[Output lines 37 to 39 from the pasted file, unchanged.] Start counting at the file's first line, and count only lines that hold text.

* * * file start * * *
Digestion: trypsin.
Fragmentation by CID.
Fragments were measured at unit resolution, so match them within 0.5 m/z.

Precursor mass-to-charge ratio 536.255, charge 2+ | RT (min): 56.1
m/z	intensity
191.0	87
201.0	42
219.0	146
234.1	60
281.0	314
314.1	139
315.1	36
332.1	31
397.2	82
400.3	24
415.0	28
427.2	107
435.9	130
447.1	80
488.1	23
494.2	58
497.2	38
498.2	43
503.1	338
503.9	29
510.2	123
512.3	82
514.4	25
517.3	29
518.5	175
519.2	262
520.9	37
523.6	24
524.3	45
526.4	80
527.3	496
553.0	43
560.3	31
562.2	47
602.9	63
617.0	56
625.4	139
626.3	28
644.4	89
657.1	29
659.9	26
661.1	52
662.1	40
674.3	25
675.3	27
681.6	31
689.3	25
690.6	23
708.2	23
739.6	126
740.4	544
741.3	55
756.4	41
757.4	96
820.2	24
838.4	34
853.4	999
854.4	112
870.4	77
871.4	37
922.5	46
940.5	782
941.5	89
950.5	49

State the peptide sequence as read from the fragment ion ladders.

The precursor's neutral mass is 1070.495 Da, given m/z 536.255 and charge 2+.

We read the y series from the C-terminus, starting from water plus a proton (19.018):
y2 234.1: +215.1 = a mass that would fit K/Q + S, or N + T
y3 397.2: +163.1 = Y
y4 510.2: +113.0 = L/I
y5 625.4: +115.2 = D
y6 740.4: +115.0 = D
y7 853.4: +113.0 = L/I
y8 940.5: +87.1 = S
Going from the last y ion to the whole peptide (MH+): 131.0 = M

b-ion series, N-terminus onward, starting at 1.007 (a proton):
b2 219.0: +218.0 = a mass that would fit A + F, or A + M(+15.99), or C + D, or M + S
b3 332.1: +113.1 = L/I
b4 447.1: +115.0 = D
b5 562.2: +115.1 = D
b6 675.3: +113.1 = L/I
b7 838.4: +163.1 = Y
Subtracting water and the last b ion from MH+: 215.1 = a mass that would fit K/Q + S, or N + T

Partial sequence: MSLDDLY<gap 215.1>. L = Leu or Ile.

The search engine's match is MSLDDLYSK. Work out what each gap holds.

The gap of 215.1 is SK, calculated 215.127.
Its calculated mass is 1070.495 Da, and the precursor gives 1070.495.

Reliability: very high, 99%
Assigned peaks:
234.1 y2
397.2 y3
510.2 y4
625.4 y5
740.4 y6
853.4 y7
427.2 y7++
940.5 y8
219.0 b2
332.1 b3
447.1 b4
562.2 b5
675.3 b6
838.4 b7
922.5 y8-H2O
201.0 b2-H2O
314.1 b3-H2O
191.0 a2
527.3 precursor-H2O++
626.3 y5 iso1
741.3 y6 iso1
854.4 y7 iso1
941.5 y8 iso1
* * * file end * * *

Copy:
553.0	43
560.3	31
562.2	47